Wide-eyed, he pointed in the direction of the mountains. “They’re still there!” he screamed. “They’re lurking there, waiting for a chance to pounce on us!”
Despite ourselves, we all turned to look. “There’s nothing there,” said Sheridan.
Colin Broke glanced at me uncertainly. I presumed he was recalling what I had told him about the tupilak and their ability to render themselves invisible. “Where is Young?” I asked the professor.
Kinnock was gulping air into his lungs. If he didn’t stop, he ran the risk of hyperventilating as well. I slapped his face hard and repeated my question. “Cave,” said Kinnock in a moment of sudden lucidity. “He wouldn’t come with me. They’ll have killed him.” “Who will?” demanded Broke. “The beasts,” Kinnock whispered, feverishly looking around once more. “We must get out of here. At once! Young is done for.”
“You two, take the professor back to the station,” I told McCafferty and Sheridan.
“Dr. Hurd will attend to him. Meantime, we’ll go and look for Young.” “If my training didn’t forbid it,” Colin Broke said when the other men were out of earshot, “I could almost believe in your story about those demons.”
The last of the daylight was fading on the horizon when we came upon the cave, a dark hole the size of a railway tunnel running into the side of a crag at least fifteen hundred feet high. To me, it looked like a direct route to hell.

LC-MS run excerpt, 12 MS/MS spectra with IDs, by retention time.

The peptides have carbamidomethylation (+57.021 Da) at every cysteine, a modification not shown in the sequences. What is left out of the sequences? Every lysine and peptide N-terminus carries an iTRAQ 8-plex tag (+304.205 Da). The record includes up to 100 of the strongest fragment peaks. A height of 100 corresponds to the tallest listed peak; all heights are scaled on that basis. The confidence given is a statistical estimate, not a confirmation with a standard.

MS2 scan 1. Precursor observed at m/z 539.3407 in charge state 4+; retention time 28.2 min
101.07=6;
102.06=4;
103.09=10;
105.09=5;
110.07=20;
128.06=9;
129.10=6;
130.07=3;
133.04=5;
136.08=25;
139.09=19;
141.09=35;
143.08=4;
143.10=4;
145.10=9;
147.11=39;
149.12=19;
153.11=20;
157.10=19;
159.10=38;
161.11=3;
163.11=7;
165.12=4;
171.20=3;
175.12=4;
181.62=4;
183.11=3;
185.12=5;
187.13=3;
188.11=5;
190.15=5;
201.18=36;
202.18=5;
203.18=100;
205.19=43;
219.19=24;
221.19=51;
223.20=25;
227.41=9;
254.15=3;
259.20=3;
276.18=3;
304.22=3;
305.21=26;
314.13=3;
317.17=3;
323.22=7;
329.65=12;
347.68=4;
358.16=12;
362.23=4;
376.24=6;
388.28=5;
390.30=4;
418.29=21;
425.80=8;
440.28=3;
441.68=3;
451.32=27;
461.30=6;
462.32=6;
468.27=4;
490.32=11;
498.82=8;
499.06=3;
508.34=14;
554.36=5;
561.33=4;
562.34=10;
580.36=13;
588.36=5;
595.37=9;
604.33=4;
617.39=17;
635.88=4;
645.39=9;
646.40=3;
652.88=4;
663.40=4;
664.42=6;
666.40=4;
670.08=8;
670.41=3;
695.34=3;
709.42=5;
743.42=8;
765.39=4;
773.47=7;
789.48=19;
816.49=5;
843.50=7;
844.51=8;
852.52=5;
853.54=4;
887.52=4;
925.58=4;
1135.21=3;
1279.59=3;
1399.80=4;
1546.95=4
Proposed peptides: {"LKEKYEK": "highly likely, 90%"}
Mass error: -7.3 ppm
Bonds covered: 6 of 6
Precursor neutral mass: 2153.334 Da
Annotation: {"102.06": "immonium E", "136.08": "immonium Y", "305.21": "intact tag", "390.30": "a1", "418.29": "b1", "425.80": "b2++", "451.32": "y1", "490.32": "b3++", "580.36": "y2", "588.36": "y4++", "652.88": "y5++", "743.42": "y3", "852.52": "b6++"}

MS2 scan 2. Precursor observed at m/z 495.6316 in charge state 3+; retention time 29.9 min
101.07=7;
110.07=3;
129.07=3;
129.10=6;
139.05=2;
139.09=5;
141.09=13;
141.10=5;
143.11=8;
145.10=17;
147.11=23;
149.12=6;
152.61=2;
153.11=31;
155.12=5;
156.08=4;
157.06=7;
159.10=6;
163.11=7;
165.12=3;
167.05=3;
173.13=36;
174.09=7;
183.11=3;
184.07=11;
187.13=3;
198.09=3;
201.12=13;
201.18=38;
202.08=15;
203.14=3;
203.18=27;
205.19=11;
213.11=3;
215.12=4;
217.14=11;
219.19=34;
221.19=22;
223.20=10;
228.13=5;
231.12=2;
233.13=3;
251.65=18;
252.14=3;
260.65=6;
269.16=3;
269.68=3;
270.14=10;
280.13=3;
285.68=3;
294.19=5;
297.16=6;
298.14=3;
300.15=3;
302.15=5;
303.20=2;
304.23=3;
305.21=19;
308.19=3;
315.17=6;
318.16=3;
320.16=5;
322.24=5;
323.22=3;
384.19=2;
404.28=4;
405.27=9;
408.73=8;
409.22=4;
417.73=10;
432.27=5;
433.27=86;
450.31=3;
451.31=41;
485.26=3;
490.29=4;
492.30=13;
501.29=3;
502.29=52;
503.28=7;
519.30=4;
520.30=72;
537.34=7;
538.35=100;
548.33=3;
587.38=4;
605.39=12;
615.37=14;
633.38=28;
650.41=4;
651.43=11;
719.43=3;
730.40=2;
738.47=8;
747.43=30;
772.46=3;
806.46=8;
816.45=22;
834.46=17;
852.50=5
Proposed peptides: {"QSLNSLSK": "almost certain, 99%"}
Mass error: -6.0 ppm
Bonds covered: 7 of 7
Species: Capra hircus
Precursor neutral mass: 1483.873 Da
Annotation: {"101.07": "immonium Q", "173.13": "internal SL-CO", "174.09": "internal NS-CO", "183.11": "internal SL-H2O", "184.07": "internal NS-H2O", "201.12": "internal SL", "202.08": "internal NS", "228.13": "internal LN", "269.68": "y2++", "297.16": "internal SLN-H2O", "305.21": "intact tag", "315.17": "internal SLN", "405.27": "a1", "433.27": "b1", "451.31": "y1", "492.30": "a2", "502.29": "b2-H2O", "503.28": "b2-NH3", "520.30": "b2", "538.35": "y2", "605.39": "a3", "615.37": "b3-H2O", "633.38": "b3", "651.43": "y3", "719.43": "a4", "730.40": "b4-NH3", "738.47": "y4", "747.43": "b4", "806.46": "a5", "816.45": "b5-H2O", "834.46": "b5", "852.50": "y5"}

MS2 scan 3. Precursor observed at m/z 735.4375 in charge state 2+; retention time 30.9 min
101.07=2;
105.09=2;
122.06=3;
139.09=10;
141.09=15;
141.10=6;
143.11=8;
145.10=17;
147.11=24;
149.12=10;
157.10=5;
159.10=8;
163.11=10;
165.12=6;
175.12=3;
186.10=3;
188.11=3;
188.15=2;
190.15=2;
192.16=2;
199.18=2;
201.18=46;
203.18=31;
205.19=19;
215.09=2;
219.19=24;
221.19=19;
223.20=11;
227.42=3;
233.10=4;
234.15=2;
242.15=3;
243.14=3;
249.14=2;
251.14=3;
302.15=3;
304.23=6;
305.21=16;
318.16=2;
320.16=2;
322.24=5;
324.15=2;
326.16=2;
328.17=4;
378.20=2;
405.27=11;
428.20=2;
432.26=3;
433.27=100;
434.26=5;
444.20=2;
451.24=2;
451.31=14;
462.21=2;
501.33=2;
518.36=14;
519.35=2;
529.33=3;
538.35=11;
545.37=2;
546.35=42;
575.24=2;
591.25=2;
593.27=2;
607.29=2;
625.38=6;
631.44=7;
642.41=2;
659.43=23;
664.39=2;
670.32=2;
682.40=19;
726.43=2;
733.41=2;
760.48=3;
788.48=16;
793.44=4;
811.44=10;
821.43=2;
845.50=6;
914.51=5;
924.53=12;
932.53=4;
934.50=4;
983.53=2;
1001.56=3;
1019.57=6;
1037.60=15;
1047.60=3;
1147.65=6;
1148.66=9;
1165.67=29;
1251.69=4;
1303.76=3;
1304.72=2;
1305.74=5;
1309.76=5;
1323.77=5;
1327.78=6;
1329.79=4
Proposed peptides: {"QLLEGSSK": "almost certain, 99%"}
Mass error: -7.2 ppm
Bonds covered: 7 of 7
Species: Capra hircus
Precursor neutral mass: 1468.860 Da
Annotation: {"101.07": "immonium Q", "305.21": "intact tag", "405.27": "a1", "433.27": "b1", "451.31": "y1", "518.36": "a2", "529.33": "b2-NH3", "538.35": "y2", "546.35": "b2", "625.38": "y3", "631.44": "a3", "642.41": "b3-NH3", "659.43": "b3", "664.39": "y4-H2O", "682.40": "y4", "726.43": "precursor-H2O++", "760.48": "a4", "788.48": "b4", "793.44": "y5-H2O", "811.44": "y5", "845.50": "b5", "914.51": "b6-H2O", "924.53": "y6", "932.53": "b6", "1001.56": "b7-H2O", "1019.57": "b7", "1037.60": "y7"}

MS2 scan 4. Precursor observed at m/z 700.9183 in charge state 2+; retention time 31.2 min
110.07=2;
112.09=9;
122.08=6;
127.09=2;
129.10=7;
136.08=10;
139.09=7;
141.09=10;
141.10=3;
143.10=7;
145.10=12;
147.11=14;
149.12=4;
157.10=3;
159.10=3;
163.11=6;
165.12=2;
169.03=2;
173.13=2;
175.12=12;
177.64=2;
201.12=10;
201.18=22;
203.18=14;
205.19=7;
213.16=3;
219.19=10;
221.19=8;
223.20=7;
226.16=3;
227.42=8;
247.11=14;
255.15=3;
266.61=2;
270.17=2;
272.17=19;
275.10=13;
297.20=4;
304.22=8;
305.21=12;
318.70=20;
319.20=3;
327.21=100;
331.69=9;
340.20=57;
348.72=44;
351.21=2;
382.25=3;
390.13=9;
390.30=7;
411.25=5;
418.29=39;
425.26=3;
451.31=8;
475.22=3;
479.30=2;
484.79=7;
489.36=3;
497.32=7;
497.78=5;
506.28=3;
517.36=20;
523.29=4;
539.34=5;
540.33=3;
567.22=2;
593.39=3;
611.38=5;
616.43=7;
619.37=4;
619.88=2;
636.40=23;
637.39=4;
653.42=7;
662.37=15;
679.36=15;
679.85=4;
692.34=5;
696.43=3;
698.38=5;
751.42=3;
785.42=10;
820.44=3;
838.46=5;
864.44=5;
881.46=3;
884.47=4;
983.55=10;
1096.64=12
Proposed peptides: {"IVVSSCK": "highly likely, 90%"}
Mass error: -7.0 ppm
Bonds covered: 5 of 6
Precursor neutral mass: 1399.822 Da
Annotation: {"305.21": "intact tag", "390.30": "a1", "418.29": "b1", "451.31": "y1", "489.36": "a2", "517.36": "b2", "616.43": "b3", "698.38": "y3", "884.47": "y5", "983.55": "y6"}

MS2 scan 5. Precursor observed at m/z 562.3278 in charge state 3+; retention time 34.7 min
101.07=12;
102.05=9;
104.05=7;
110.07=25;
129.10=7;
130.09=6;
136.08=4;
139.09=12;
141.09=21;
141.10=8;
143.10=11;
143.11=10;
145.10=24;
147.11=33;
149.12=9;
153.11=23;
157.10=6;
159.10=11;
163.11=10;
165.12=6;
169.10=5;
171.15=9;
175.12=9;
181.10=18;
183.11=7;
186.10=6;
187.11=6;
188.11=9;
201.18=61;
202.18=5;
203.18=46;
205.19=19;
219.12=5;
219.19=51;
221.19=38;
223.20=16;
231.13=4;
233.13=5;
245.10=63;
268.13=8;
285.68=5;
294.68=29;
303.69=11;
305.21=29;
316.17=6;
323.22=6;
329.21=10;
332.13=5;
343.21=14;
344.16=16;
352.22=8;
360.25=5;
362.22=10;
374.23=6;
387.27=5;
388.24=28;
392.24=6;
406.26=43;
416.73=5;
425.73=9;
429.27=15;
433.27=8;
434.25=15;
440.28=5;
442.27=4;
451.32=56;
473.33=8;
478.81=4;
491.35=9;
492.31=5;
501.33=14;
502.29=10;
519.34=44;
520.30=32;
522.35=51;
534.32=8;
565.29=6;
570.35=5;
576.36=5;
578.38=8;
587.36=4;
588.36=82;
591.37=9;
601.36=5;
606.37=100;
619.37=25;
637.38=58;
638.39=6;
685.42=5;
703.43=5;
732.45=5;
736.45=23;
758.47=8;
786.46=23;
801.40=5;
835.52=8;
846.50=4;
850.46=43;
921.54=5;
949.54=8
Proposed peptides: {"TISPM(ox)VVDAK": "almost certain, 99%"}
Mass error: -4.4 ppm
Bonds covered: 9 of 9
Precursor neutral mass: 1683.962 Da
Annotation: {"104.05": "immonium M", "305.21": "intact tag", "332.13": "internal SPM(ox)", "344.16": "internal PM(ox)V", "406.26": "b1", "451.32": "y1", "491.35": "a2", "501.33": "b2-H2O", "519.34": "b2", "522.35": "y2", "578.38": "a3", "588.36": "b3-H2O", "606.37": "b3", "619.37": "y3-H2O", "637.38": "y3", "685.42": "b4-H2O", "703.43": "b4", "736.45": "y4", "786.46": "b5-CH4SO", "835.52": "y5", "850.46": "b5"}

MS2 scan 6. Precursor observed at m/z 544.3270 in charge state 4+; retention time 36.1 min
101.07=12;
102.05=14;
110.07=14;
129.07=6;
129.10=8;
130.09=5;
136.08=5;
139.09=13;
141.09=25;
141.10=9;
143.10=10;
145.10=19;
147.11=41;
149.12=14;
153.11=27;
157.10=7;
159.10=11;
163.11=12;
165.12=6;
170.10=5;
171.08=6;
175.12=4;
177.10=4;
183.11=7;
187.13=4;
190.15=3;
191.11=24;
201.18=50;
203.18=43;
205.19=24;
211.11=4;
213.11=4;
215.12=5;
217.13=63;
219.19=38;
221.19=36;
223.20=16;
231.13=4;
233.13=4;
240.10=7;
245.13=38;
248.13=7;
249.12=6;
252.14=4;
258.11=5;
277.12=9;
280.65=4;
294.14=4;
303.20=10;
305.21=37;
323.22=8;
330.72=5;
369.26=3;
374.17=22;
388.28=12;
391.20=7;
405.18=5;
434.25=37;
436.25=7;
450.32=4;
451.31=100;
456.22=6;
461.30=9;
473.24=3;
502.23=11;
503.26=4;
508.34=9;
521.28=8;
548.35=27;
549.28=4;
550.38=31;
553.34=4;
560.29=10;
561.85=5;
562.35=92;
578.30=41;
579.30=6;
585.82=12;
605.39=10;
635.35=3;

We had turned on our battery-fed flashlights. I directed the beam of mine at the mouth of the cave, but it was as if the darkness simply absorbed it.
Then it picked out a chalk-white face. “My God!” Broke exclaimed. “There’s Young!” The biologist emerged from the mouth of the cave,
moving like a puppet, then halted abruptly.
He didn’t react when I went up to him, he just stared into the distance with an expressionless face. He was clearly in a catatonic state. In many people exposed to an extreme situation, the mind simply switches off.
I listened for any sounds coming from inside the cave. All I could hear was the incessant drip-drip of water.
“Will he remain like that?” asked Broke, shining his flashlight at Young’s face. Although the biologist must have been dazzled, he didn’t blink even once. “I hope not,” I replied. Physically, Thomas Young appeared to be in good condition. I could not, at first sight, detect any injuries. It would be impossible to tell if he had sustained any frostbite until his clothing was removed.
I took his arm and said, “Come with me.” After two or three seconds, he put one foot before the other and followed me like a well-trained dog.
“Look after him for a moment. I want to take a look inside the cave,” I told Broke and left Young in his care.
“What do you think you’ll find in there?” Broke asked. “Are you armed?” “If it’s what I suspect,” I replied, “firearms would be ineffective.”